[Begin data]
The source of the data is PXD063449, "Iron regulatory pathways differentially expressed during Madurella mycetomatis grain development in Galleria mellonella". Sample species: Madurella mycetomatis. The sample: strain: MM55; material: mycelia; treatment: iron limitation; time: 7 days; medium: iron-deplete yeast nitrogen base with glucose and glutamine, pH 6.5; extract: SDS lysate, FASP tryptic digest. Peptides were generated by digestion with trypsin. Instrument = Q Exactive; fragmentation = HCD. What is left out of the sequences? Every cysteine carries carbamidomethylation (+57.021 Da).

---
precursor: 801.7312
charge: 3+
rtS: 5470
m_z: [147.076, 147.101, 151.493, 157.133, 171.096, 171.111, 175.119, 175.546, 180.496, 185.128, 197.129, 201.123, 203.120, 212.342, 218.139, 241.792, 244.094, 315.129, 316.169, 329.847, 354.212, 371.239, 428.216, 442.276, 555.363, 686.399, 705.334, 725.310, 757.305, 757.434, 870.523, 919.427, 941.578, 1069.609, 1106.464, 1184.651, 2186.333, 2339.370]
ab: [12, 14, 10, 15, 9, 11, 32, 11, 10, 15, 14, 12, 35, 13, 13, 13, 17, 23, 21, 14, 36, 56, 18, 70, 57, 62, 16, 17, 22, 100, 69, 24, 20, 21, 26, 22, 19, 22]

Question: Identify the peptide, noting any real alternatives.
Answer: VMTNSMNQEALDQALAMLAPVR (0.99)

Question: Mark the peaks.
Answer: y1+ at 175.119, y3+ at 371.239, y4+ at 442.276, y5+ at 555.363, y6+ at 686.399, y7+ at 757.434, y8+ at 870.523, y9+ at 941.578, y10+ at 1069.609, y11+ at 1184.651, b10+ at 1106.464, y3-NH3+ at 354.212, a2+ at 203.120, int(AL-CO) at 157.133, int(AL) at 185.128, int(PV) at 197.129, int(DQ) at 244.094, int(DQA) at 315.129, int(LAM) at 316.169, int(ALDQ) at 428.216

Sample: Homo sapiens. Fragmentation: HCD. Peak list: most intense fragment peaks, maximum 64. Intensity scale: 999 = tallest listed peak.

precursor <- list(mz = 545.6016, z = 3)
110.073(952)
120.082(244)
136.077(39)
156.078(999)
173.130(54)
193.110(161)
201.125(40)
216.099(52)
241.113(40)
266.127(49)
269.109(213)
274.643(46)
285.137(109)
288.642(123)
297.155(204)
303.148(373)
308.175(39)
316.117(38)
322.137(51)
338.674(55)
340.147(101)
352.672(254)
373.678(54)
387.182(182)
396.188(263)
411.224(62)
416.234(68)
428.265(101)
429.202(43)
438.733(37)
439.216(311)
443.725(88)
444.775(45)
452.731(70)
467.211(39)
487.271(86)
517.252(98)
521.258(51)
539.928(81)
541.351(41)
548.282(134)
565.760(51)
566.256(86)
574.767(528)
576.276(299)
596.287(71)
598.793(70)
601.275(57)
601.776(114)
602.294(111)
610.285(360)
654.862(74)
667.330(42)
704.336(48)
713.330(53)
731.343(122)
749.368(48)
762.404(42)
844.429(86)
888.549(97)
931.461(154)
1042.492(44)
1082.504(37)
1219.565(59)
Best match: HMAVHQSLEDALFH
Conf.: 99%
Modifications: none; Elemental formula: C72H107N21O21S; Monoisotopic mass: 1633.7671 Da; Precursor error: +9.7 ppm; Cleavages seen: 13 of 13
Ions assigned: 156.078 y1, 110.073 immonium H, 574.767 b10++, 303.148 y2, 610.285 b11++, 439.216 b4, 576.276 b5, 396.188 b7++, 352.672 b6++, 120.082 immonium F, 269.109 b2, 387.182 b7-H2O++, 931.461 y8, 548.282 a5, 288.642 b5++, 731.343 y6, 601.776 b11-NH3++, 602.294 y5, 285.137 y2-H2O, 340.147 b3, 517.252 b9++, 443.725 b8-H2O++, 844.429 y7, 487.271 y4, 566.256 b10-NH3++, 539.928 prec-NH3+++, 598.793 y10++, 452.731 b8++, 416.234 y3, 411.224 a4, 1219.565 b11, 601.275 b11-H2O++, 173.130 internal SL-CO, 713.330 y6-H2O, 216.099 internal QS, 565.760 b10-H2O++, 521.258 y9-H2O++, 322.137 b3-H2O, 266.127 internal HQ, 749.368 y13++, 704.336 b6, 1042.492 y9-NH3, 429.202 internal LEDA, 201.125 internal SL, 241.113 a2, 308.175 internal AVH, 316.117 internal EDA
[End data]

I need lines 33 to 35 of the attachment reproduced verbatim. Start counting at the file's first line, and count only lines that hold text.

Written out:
338.674(55)
340.147(101)
352.672(254)